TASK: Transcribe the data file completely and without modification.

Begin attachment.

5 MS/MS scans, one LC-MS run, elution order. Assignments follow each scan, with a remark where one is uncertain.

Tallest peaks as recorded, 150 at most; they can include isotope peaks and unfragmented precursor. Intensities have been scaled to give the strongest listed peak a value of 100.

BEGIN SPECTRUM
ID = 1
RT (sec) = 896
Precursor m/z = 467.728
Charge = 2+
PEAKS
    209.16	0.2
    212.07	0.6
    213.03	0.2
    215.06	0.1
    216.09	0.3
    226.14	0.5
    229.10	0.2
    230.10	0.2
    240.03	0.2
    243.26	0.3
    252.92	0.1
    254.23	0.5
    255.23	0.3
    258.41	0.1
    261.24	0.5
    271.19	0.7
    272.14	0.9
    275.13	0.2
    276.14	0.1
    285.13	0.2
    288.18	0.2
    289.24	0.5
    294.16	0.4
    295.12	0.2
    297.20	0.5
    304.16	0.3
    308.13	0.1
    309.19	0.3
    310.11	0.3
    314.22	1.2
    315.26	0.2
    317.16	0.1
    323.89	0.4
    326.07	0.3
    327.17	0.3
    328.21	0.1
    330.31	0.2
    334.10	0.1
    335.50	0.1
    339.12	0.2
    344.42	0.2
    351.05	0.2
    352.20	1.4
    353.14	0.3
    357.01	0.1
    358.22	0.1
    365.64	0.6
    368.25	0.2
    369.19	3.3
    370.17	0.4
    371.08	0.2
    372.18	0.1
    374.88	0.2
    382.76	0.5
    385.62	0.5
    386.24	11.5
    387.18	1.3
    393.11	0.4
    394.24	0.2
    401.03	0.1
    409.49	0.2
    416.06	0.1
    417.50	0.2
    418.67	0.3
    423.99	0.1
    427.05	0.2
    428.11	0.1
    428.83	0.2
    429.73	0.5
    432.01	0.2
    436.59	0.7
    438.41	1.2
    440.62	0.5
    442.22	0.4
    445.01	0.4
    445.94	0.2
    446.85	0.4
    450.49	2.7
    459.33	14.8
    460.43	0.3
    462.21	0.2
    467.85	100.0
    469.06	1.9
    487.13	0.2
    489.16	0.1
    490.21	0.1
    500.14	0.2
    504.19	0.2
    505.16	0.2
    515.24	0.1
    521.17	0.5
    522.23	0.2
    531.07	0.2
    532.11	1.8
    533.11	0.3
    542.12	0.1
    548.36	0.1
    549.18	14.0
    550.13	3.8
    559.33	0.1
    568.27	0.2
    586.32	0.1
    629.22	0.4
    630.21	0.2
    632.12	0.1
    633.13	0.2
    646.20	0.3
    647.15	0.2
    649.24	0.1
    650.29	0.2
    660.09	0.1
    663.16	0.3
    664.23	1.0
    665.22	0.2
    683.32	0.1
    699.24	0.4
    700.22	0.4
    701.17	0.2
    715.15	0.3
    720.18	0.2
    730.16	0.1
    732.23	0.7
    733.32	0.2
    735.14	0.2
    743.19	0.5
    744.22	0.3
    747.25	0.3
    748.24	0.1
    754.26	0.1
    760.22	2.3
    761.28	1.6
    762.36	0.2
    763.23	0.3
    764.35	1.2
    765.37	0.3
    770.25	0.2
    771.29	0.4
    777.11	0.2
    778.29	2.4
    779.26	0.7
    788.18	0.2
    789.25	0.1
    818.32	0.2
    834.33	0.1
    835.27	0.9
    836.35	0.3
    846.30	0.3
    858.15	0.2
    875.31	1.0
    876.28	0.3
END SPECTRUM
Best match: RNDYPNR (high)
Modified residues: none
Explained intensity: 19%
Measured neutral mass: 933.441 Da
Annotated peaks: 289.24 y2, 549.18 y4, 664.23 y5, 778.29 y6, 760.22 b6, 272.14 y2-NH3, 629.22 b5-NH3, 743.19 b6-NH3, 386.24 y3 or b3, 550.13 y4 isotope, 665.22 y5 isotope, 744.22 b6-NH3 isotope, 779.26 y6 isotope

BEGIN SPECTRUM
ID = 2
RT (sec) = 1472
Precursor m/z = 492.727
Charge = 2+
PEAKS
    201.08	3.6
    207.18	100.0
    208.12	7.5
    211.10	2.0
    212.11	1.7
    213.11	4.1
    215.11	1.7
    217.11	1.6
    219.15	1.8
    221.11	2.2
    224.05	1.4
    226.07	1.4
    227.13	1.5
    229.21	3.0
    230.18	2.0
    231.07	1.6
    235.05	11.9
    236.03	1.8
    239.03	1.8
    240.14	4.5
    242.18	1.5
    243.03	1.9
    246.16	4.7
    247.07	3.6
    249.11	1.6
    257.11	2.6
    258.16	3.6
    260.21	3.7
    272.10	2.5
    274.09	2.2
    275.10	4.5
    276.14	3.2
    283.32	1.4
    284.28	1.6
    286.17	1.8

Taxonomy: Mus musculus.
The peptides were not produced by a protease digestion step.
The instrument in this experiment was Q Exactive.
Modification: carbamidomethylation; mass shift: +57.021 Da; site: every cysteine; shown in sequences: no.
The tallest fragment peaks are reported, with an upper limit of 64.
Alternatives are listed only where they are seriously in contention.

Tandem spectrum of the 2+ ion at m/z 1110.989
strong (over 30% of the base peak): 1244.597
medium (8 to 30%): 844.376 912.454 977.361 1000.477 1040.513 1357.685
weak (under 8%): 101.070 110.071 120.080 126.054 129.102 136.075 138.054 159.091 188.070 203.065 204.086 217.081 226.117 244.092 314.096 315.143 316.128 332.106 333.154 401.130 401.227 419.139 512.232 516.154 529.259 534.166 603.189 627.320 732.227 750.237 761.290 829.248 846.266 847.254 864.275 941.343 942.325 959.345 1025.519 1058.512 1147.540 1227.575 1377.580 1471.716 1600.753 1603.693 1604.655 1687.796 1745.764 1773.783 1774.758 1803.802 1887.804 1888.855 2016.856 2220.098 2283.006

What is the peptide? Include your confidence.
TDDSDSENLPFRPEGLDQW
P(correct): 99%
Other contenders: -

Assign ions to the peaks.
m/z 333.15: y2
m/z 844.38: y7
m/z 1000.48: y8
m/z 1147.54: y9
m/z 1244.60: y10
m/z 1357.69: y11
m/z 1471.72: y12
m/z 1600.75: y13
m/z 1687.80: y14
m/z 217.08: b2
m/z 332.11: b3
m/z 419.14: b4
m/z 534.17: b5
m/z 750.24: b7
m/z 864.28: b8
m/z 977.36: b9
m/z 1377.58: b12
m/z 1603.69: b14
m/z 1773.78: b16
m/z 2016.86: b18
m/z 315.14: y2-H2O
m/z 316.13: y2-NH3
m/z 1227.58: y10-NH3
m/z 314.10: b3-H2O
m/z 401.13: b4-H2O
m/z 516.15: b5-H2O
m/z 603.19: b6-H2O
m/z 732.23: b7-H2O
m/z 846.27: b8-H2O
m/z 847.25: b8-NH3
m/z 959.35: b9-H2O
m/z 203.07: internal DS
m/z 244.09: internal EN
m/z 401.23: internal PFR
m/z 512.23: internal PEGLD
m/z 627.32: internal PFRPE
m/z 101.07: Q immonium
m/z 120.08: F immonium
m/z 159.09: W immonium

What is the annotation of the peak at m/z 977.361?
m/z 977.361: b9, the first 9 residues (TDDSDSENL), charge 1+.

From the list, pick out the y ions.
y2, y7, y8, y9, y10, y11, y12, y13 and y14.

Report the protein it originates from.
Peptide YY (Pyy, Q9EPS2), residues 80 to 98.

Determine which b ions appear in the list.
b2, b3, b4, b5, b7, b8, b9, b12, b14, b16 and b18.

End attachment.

5 MS/MS scans, one LC-MS run, elution order. Assignments follow each scan, with a remark where one is uncertain.

Tallest peaks as recorded, 150 at most; they can include isotope peaks and unfragmented precursor. Intensities have been scaled to give the strongest listed peak a value of 100.

BEGIN SPECTRUM
ID = 1
RT (sec) = 896
Precursor m/z = 467.728
Charge = 2+
PEAKS
    209.16	0.2
    212.07	0.6
    213.03	0.2
    215.06	0.1
    216.09	0.3
    226.14	0.5
    229.10	0.2
    230.10	0.2
    240.03	0.2
    243.26	0.3
    252.92	0.1
    254.23	0.5
    255.23	0.3
    258.41	0.1
    261.24	0.5
    271.19	0.7
    272.14	0.9
    275.13	0.2
    276.14	0.1
    285.13	0.2
    288.18	0.2
    289.24	0.5
    294.16	0.4
    295.12	0.2
    297.20	0.5
    304.16	0.3
    308.13	0.1
    309.19	0.3
    310.11	0.3
    314.22	1.2
    315.26	0.2
    317.16	0.1
    323.89	0.4
    326.07	0.3
    327.17	0.3
    328.21	0.1
    330.31	0.2
    334.10	0.1
    335.50	0.1
    339.12	0.2
    344.42	0.2
    351.05	0.2
    352.20	1.4
    353.14	0.3
    357.01	0.1
    358.22	0.1
    365.64	0.6
    368.25	0.2
    369.19	3.3
    370.17	0.4
    371.08	0.2
    372.18	0.1
    374.88	0.2
    382.76	0.5
    385.62	0.5
    386.24	11.5
    387.18	1.3
    393.11	0.4
    394.24	0.2
    401.03	0.1
    409.49	0.2
    416.06	0.1
    417.50	0.2
    418.67	0.3
    423.99	0.1
    427.05	0.2
    428.11	0.1
    428.83	0.2
    429.73	0.5
    432.01	0.2
    436.59	0.7
    438.41	1.2
    440.62	0.5
    442.22	0.4
    445.01	0.4
    445.94	0.2
    446.85	0.4
    450.49	2.7
    459.33	14.8
    460.43	0.3
    462.21	0.2
    467.85	100.0
    469.06	1.9
    487.13	0.2
    489.16	0.1
    490.21	0.1
    500.14	0.2
    504.19	0.2
    505.16	0.2
    515.24	0.1
    521.17	0.5
    522.23	0.2
    531.07	0.2
    532.11	1.8
    533.11	0.3
    542.12	0.1
    548.36	0.1
    549.18	14.0
    550.13	3.8
    559.33	0.1
    568.27	0.2
    586.32	0.1
    629.22	0.4
    630.21	0.2
    632.12	0.1
    633.13	0.2
    646.20	0.3
    647.15	0.2
    649.24	0.1
    650.29	0.2
    660.09	0.1
    663.16	0.3
    664.23	1.0
    665.22	0.2
    683.32	0.1
    699.24	0.4
    700.22	0.4
    701.17	0.2
    715.15	0.3
    720.18	0.2
    730.16	0.1
    732.23	0.7
    733.32	0.2
    735.14	0.2
    743.19	0.5
    744.22	0.3
    747.25	0.3
    748.24	0.1
    754.26	0.1
    760.22	2.3
    761.28	1.6
    762.36	0.2
    763.23	0.3
    764.35	1.2
    765.37	0.3
    770.25	0.2
    771.29	0.4
    777.11	0.2
    778.29	2.4
    779.26	0.7
    788.18	0.2
    789.25	0.1
    818.32	0.2
    834.33	0.1
    835.27	0.9
    836.35	0.3
    846.30	0.3
    858.15	0.2
    875.31	1.0
    876.28	0.3
END SPECTRUM
Best match: RNDYPNR (high)
Modified residues: none
Explained intensity: 19%
Measured neutral mass: 933.441 Da
Annotated peaks: 289.24 y2, 549.18 y4, 664.23 y5, 778.29 y6, 760.22 b6, 272.14 y2-NH3, 629.22 b5-NH3, 743.19 b6-NH3, 386.24 y3 or b3, 550.13 y4 isotope, 665.22 y5 isotope, 744.22 b6-NH3 isotope, 779.26 y6 isotope

BEGIN SPECTRUM
ID = 2
RT (sec) = 1472
Precursor m/z = 492.727
Charge = 2+
PEAKS
    201.08	3.6
    207.18	100.0
    208.12	7.5
    211.10	2.0
    212.11	1.7
    213.11	4.1
    215.11	1.7
    217.11	1.6
    219.15	1.8
    221.11	2.2
    224.05	1.4
    226.07	1.4
    227.13	1.5
    229.21	3.0
    230.18	2.0
    231.07	1.6
    235.05	11.9
    236.03	1.8
    239.03	1.8
    240.14	4.5
    242.18	1.5
    243.03	1.9
    246.16	4.7
    247.07	3.6
    249.11	1.6
    257.11	2.6
    258.16	3.6
    260.21	3.7
    272.10	2.5
    274.09	2.2
    275.10	4.5
    276.14	3.2
    283.32	1.4
    284.28	1.6
    286.17	1.8

Taxonomy: Mus musculus.
The peptides were not produced by a protease digestion step.
The instrument in this experiment was Q Exactive.
Modification: carbamidomethylation; mass shift: +57.021 Da; site: every cysteine; shown in sequences: no.
The tallest fragment peaks are reported, with an upper limit of 64.
Alternatives are listed only where they are seriously in contention.

Tandem spectrum of the 2+ ion at m/z 1110.989
strong (over 30% of the base peak): 1244.597
medium (8 to 30%): 844.376 912.454 977.361 1000.477 1040.513 1357.685
weak (under 8%): 101.070 110.071 120.080 126.054 129.102 136.075 138.054 159.091 188.070 203.065 204.086 217.081 226.117 244.092 314.096 315.143 316.128 332.106 333.154 401.130 401.227 419.139 512.232 516.154 529.259 534.166 603.189 627.320 732.227 750.237 761.290 829.248 846.266 847.254 864.275 941.343 942.325 959.345 1025.519 1058.512 1147.540 1227.575 1377.580 1471.716 1600.753 1603.693 1604.655 1687.796 1745.764 1773.783 1774.758 1803.802 1887.804 1888.855 2016.856 2220.098 2283.006

What is the peptide? Include your confidence.
TDDSDSENLPFRPEGLDQW
P(correct): 99%
Other contenders: -

Assign ions to the peaks.
m/z 333.15: y2
m/z 844.38: y7
m/z 1000.48: y8
m/z 1147.54: y9
m/z 1244.60: y10
m/z 1357.69: y11
m/z 1471.72: y12
m/z 1600.75: y13
m/z 1687.80: y14
m/z 217.08: b2
m/z 332.11: b3
m/z 419.14: b4
m/z 534.17: b5
m/z 750.24: b7
m/z 864.28: b8
m/z 977.36: b9
m/z 1377.58: b12
m/z 1603.69: b14
m/z 1773.78: b16
m/z 2016.86: b18
m/z 315.14: y2-H2O
m/z 316.13: y2-NH3
m/z 1227.58: y10-NH3
m/z 314.10: b3-H2O
m/z 401.13: b4-H2O
m/z 516.15: b5-H2O
m/z 603.19: b6-H2O
m/z 732.23: b7-H2O
m/z 846.27: b8-H2O
m/z 847.25: b8-NH3
m/z 959.35: b9-H2O
m/z 203.07: internal DS
m/z 244.09: internal EN
m/z 401.23: internal PFR
m/z 512.23: internal PEGLD
m/z 627.32: internal PFRPE
m/z 101.07: Q immonium
m/z 120.08: F immonium
m/z 159.09: W immonium

What is the annotation of the peak at m/z 977.361?
m/z 977.361: b9, the first 9 residues (TDDSDSENL), charge 1+.

From the list, pick out the y ions.
y2, y7, y8, y9, y10, y11, y12, y13 and y14.

Report the protein it originates from.
Peptide YY (Pyy, Q9EPS2), residues 80 to 98.

Determine which b ions appear in the list.
b2, b3, b4, b5, b7, b8, b9, b12, b14, b16 and b18.